The new South England Conference (SEC) leadership hit the ground running on January 9 at their annual Evangelism Expo held at Newbold College of Higher Education in Bracknell.
In just four months since taking office, the leaders, alongside department heads, have engaged in extensive deliberations, prayers, and consultations to chart the conference’s new course. Their direction of travel could not be clearer. “Christ in our hearts. Christ in our homes. Christ in our churches. Christ on the streets.”
Picture this — a bitterly cold Berkshire day on the first Sunday of January, with most members traveling from up to two to four hours across the territory to gather at the Newbold campus auditorium by 10:00 a.m. Approximately 1,000 local leaders, driven by their commitment to the mission, congregated to explore how to embody these values amidst the rapidly changing world around them.
For leaders, the Evangelism Expo delved beyond the usual “how to” and novel ideas. It grappled with change and “paradigm shifts,” addressing new cultural realities surrounding the church.
“It is critically important for us to be aware of this,” said Roger Hernandez, ministerial and evangelism director for the Southern Union Conference, United States, and the first keynote speaker. Quoting Dan White, a church planter in the U.S., Hernandez emphasized the vital importance of understanding how Christian beliefs intersect with a culture repelled by “absolute truth,” “combative dialogue,” “demonization” of groups, “ideological border policing,” and “shaming” to ostracize.
Hernandez’s ministry partner and wife, Kathy, specializing in hospitality ministry, echoed their vision in a video shared during the presentation, highlighting the need to extend care beyond a simple greeting to guests.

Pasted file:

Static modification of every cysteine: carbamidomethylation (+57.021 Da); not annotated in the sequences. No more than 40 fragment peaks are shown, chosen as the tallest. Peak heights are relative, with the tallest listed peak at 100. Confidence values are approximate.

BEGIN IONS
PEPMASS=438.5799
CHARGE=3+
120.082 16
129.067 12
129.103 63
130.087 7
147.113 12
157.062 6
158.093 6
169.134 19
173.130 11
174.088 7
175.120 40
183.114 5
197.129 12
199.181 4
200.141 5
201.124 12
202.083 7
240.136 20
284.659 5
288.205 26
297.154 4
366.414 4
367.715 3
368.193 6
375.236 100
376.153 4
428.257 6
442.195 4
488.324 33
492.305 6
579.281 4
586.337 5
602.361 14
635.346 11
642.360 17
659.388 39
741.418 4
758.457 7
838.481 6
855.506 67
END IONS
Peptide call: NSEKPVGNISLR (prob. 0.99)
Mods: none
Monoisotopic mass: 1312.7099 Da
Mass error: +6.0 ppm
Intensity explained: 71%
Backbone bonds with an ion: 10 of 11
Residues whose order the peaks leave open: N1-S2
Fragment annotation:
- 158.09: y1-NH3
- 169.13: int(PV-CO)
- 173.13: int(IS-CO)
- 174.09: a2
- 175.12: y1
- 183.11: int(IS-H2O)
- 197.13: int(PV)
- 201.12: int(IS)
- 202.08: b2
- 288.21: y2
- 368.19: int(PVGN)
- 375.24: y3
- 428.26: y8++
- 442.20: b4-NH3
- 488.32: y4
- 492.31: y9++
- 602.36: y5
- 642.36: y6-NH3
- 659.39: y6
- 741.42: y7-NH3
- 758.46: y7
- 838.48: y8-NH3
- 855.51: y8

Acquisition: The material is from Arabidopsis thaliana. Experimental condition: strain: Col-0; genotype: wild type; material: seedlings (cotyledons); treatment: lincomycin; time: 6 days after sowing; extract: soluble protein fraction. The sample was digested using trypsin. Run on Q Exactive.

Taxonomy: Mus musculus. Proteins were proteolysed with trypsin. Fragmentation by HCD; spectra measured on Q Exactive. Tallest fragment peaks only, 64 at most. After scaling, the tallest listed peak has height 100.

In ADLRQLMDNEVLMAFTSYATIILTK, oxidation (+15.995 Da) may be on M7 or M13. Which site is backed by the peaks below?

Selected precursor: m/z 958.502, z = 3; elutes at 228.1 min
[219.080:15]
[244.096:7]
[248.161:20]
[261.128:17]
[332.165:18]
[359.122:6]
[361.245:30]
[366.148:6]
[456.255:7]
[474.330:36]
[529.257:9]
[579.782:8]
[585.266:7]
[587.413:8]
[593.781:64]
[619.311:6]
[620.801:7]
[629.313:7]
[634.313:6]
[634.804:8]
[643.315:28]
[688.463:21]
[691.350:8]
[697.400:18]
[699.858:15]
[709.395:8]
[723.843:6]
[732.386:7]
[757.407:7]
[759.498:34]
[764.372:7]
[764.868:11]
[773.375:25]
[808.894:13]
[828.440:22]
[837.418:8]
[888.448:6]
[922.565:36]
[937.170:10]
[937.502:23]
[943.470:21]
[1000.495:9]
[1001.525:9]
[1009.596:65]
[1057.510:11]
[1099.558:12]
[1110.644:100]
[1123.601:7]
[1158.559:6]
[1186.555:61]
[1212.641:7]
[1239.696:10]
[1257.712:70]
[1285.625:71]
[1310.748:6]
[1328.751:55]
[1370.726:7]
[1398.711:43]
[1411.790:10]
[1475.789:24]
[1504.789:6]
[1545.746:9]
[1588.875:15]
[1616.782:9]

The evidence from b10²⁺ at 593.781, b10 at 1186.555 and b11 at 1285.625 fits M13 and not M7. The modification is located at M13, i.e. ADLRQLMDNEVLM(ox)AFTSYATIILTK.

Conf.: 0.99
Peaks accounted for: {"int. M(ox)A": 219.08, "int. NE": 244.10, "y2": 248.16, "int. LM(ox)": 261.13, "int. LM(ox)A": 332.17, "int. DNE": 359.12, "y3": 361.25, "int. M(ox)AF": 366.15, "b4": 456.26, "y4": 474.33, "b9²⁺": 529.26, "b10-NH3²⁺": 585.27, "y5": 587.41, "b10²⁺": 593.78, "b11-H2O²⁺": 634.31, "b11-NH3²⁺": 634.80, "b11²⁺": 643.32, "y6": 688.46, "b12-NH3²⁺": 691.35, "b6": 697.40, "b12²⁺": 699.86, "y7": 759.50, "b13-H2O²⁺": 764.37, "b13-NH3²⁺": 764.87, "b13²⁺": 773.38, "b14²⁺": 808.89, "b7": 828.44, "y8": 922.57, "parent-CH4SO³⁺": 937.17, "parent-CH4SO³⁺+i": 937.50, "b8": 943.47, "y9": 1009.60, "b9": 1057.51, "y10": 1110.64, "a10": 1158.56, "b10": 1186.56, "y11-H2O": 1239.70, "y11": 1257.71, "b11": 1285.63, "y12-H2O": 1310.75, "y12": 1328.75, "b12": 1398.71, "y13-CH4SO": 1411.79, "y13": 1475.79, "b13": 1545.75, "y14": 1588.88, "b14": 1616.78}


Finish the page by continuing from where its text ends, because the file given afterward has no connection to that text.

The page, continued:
Karen Glassford, digital evangelism manager for Communication and Media Ministries at the General Conference (GC), followed suit. She underscored the rapid growth of digital evangelism and initiated a collaborative project with SEC Communication and Media to pilot digital evangelism models with select churches. The potential impact of this project on connecting with an increasingly online community drew praise from attendees like Elizabeth Taslmacsi, a Brighton, Hove, and Worthing district member. “People who live in our large towns and cities are quite isolated. We do not know our neighbors; we are afraid to talk about our faith.… [This initiative] will create opportunities for greater involvement of members,” she said.
The morning’s final plenary session, led by SEC president Kirk Thomas, conveyed a clear message: “It’s time to learn and move on from the past.” He called for renewal, growth, and a willingness to embrace change. Thomas urged leaders to “Go” and be “Inspired for Mission,” emphasizing Christ as the center of the SEC strategy.
As the day progressed, 23 workshops, primarily run by SEC administrators and department directors, provided local leaders with a chance to engage with the new leadership. These workshops offered valuable insights into the new vision.
Three sample seminars reflected the depth of the agenda:
Commenting on the workshop, Bernie Holford, newly appointed as the pastor of the Hemel Hempstead church, said, “As an older person who hasn’t engaged with Facebook very much, I’ve realized just how powerful the digital evangelism approach could be from what Karen Glassford has been presenting today.”
The day concluded with participants mingling and reconnecting outside workshops, visiting the Stanborough Press store, and exploring various ministry exhibits.
“The vision persists,” church leaders said. “Christ in our hearts, our homes, our churches, and on the streets. It is a vision that begins with Christ in our hearts.”